Ardent Fans Lobby Microsoft For Return of Xbox One Family Share and Digital Distribution Features

When Microsoft announced that it was canceling the much-hated always-on Xbox One requirements, a collective cheer went up from the Internet -- and also, a collective grumble. A number of players were ready to get rid of physical discs altogether, looked forward to the Family Share features that Microsoft had promised, and generally wanted a console that would move forward into digital distribution, even if it came at the cost of giving up privileges today.

Those fans have put together a petition calling for Microsoft to add back the features that it removed from the console. The petition is short and to the point, reading:
This was to be the future of entertainment. A new wave of gaming where you could buy games digitally, then trade, share or sell those digital licenses. Essentially, it was Steam for Xbox. But consumers were uninformed, and railed against it, and it was taken away because Sony took advantage of consumers uncertainty.

We want this back. It can't be all or nothing, there must be a compromise.
Why Compromise is Necessary

Microsoft still seems to be badly confused as to what gamers actually want. As someone who railed against many of the Xbone's original policies but who also supports this petition, let me offer my take:  What I want is a console that supports both digital distribution and  physical discs. Gamers who buy physical discs would retain all of the conventional capabilities that discs historically allow. They can play games with the disc in the drive and they can sell those discs to GameStop or loan them to a friend. When a game is installed from a disc, it sets an "Installation_Method" flag on the Xbox console, to tell the device that it is disc-based. If I then sell the game, my achievements remain logged in my library, but I can't play without the physical medium.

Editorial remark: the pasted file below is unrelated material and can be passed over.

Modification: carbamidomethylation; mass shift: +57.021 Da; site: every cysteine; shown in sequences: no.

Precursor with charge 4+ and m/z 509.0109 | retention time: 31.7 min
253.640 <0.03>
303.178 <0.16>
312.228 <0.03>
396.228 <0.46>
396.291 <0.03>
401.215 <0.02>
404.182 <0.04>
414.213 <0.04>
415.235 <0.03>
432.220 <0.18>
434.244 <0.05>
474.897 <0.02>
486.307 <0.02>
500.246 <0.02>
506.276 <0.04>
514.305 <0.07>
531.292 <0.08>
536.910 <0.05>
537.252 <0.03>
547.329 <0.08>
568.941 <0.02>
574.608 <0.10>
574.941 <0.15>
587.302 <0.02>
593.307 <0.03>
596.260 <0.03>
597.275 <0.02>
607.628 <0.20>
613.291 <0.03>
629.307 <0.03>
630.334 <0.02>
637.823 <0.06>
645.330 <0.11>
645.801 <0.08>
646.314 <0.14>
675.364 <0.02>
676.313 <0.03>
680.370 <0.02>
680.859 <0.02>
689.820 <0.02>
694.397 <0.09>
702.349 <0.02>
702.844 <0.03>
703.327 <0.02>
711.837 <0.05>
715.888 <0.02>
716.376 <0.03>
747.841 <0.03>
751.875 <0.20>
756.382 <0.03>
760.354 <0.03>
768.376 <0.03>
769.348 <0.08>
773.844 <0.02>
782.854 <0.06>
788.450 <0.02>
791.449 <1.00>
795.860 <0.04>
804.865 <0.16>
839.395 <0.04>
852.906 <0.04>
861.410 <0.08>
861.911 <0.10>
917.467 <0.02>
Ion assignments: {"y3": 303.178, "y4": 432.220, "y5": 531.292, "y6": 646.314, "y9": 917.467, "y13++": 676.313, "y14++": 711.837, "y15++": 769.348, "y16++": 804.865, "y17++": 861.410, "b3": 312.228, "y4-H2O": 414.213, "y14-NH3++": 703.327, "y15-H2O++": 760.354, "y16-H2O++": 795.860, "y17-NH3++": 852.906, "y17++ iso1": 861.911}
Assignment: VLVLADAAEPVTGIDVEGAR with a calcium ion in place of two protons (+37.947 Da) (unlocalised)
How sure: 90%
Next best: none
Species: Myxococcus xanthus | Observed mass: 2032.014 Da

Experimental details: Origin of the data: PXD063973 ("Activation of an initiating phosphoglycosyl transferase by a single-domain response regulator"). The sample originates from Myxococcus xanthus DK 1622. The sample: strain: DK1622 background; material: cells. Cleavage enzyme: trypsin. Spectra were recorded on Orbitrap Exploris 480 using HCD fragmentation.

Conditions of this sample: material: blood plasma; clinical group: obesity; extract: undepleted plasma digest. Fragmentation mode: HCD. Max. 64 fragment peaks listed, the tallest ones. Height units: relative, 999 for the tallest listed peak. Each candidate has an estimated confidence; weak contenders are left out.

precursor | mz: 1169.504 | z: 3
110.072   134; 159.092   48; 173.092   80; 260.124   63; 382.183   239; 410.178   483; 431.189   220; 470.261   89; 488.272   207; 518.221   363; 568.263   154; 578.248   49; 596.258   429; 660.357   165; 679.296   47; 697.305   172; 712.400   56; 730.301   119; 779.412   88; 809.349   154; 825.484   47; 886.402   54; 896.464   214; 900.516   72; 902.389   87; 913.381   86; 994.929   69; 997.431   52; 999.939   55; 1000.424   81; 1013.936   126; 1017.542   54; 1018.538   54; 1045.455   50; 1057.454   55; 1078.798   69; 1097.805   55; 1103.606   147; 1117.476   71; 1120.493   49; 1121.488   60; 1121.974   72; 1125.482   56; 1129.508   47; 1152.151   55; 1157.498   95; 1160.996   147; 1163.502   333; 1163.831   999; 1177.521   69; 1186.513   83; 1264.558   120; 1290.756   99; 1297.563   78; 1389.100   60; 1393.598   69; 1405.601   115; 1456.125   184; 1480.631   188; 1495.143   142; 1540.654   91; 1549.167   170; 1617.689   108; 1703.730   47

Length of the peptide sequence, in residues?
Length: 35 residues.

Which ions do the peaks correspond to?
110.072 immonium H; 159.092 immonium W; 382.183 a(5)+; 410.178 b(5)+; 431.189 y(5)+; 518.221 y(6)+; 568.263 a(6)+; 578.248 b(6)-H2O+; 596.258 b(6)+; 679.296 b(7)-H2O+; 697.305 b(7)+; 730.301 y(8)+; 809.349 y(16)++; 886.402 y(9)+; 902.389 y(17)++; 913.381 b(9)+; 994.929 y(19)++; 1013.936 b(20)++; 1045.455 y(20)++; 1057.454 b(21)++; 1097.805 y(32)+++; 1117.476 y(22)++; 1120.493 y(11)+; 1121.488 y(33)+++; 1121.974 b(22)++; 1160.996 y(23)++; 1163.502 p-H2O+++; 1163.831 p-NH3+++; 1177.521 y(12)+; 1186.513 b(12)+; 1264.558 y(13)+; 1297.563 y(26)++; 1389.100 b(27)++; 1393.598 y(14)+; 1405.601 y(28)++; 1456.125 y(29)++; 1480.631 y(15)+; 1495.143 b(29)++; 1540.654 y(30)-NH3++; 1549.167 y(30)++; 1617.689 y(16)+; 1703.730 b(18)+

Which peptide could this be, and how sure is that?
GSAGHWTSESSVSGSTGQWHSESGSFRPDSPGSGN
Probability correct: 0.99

"Sad Don Mattrick" deserves to be a meme. Look at that face

Gamers who buy a game digitally gain the rights Microsoft originally promised. Want to loan that game to a friend via Family Sharing? No problem. Your console has to check in every 24 hours, while their console checks back hourly, but you aren't penalized otherwise. Personally, I think Microsoft should offer a longer offline period for digital games as well -- 72 hours is more reasonable -- but the point is, buying the digital version gets you lending rights that you wouldn't otherwise have.

No, you can't resell a game, but you can loan it to other people and install it to multiple consoles if you wish. Instead of being a stick, always-online becomes a carrot -- a great way to share products with friends should you choose to do so.

That's what people want, Microsoft. We want a feature for the Xbox One that even Steam lacks. We want the ability to use either media type as "equal partners." We want a console that doesn't discriminate against players with intermittent connections (or no connections) but doesn't take the Xbox One's best features away to compensate for giving these players a product they can buy.

No one disliked the Xbox One for taking chances. What people hated was the way the Xbox One unilaterally shoved everyone into a one-size-fits all distribution model with no regard for varying desires or expectations. A digital distribution center that leaves offline play as a valid option would be a all-upside.

Compromise. It's not that hard. Please?